|Deathwatch | Published 11 February 2011|
Greetings, Deathwatch fans!
The release of Rites of Battle has got 40k fans fired up about making new Space Marine Chapters for their Deathwatch games. This week, we’ll take a closer look at the Chapter Creation section of Rites of Battle and present an example of how it works... beginning with a step-by-step example of how to use it to create a new Space Marine Chapter!
Chapter I in Rites of Battle is all about Deathwatch Origins, and a big part of that section of the book focuses around how to create and personalize your own Space Marine Chapter to use in Deathwatch! The first thing to focus on, appropriately enough, is the Chapter’s Origin; Why was the Chapter founded?
Each section of the Chapter creation rules provides a number of answers and options, and it is perfectly fine to choose the result or roll randomly for it, depending on your preference. For this example, we’ll select Standing Force, meaning that the new Space Marine Chapter was part of a founding intended to bolster the defences of a specific region.
Next, we must answer the question: When was the Chapter founded? This time, we’ll let a random roll decide the Chapter’s fate, and a result of 22 means that the Chapter was founded in the 35th Millennium.
A major factor in the creation of any new Space Marine Chapter is it’s gene-seed, the genetic source of all the various enhancements to a Space Marine’s body that transforms him into a peerless warrior. First, we need to answer the question: How pure is the Chapter’s Gene-seed? Space Marine Chapters are all based on the gene-seed of one of the First Founding Space Marine Legions, and answering this question will tell us where the new Chapter’s gene-seed came from. Once again letting the dice decide, a result of 58 means that the Chapter’s gene-seed is originally from Blood Angel stock. Next, we must find out how pure the gene-seed is... and once more, the dice roll! A result of 5 means that the gene-seed of the new Chapter is pure, meaning that it is a direct descendent from the Blood Angels.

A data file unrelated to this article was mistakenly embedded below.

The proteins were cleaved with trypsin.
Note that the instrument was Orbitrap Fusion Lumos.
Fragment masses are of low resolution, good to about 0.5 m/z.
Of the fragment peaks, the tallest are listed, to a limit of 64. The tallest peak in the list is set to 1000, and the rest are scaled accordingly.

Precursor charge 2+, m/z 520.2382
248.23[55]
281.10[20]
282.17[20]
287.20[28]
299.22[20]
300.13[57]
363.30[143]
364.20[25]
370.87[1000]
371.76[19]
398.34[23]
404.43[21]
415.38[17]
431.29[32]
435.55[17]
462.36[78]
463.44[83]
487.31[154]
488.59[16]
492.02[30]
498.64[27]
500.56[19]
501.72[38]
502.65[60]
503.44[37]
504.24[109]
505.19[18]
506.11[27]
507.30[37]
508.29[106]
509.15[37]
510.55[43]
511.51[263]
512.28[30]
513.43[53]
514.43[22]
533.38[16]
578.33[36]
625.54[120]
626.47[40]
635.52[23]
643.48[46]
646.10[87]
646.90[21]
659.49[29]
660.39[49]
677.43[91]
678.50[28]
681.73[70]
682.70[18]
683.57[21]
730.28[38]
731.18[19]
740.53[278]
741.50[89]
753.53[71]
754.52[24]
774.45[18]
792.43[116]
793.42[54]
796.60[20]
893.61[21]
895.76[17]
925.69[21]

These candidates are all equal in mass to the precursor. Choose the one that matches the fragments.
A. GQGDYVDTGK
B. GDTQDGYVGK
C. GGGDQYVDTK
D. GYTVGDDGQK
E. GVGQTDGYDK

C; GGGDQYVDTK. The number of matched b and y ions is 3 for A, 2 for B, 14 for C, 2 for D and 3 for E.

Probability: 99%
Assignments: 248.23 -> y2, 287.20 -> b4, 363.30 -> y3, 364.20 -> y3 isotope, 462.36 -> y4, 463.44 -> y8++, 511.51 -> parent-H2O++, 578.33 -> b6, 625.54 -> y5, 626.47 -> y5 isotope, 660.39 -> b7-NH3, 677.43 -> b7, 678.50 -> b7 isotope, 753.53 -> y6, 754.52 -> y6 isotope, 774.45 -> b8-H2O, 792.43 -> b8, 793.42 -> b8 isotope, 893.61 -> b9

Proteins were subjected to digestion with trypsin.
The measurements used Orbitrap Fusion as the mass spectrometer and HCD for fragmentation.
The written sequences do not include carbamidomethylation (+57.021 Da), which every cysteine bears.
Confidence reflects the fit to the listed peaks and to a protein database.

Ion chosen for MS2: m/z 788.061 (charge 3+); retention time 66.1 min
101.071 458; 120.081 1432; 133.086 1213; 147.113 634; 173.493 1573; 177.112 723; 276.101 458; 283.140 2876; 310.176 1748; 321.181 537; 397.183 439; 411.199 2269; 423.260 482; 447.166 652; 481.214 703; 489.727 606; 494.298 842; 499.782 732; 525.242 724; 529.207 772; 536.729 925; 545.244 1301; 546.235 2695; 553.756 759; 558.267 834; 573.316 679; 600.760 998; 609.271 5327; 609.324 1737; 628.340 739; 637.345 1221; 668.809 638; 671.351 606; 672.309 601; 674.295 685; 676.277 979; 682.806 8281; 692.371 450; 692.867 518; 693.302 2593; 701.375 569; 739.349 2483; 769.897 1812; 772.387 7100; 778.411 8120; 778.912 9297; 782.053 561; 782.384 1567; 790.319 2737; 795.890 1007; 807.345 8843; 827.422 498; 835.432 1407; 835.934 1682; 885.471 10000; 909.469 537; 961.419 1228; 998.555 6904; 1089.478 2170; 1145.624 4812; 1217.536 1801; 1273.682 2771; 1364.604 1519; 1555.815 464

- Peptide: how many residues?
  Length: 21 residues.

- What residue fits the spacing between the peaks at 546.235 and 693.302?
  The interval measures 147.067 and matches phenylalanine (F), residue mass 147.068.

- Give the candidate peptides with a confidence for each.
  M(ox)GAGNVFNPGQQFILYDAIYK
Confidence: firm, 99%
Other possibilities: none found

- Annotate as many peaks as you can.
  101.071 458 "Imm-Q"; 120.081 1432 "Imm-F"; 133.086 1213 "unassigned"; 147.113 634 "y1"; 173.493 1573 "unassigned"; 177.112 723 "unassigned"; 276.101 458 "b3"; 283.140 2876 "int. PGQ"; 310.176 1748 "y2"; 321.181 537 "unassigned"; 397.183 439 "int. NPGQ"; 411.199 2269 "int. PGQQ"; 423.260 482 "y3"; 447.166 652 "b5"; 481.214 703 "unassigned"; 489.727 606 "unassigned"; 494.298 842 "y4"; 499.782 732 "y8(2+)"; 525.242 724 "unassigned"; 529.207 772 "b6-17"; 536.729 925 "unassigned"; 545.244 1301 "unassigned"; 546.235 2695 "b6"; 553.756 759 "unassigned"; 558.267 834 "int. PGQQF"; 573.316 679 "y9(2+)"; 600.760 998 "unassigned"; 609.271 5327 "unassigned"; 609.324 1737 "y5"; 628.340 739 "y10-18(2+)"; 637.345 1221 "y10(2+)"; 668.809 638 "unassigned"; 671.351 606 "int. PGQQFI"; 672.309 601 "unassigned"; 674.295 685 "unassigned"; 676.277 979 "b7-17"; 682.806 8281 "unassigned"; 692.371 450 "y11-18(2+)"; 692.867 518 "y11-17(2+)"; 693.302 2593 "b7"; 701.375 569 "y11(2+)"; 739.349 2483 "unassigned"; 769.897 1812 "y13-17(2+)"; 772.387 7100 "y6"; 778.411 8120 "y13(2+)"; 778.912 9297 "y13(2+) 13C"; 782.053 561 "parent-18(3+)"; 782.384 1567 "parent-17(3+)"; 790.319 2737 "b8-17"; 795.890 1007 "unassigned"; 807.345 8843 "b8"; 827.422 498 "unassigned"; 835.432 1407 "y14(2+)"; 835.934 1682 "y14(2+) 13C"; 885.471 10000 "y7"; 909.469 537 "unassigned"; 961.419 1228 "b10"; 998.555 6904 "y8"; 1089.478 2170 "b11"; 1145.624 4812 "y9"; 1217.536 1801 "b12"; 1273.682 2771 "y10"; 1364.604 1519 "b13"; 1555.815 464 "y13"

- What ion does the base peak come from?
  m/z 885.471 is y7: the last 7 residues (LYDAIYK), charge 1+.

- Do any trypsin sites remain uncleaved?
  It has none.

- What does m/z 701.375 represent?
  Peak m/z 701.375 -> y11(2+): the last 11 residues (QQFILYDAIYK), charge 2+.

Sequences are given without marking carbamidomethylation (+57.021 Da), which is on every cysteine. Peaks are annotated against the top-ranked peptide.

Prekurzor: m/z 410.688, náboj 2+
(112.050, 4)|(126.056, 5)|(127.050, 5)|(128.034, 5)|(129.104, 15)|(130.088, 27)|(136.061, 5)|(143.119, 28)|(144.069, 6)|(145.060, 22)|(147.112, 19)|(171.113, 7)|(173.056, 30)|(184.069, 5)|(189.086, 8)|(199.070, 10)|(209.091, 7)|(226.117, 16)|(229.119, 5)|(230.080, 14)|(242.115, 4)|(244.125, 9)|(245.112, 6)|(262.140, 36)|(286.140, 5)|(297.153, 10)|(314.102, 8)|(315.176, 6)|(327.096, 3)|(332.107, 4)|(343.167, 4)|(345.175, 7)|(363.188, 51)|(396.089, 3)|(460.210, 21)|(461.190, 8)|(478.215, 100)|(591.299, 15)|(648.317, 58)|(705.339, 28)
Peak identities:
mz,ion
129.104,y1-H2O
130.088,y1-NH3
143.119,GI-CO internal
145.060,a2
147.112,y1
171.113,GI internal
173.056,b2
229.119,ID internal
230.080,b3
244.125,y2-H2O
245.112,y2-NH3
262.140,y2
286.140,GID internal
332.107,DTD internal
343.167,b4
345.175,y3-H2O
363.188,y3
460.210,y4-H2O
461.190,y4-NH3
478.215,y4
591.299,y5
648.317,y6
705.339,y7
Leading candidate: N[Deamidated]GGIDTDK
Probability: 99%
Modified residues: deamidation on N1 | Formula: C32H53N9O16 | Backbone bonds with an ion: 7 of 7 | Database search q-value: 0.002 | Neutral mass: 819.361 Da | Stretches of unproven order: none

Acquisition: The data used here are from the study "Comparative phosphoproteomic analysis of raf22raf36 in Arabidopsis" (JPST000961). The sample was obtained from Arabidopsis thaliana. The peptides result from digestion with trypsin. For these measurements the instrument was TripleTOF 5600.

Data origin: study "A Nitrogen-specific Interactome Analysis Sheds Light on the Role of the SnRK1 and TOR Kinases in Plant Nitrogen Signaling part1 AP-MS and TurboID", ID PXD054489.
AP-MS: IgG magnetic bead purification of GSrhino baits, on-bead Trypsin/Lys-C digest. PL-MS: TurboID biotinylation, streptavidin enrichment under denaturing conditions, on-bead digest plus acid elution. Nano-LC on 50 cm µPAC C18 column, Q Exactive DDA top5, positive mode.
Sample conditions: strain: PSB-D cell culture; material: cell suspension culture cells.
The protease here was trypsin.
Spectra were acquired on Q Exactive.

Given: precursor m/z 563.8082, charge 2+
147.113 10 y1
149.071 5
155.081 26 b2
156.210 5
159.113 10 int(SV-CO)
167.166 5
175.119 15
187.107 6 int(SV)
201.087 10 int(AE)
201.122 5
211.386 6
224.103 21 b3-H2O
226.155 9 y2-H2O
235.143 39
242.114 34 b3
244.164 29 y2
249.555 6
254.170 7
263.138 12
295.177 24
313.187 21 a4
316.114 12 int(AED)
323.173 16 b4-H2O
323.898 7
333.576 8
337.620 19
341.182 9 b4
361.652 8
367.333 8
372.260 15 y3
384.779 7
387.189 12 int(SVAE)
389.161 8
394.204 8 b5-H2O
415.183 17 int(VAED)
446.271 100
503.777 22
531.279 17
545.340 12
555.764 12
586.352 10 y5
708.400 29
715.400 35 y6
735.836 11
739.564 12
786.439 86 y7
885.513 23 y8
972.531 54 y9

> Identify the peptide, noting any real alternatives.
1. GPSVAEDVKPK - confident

A Chapter with pure gene-seed from one of the First Founding Chapters uses all the game rules for their progenitor, meaning that the new Chapter’s characteristic bonuses, demeanour, solo mode abilities, squad mode abilities, primarch’s curse, and psychic powers are all the same as those of the Blood Angels from the Deathwatch Rulebook.
Now that we’ve determined the Chapter’s gene-seed, we move on to the next step in its origin...
Who are the Chapter’s heroes? This is the next question that must be answered. Rather than resorting to the dice, let us select instead that the new Chapter’s hero is the Company Captain of the third Company, and that his Deed of Legend (from another table of options) is that he led an action against an Eldar Craftworld, a gloriously successful raid in which he and the Chapter have earned the enmity of this enigmatic alien race.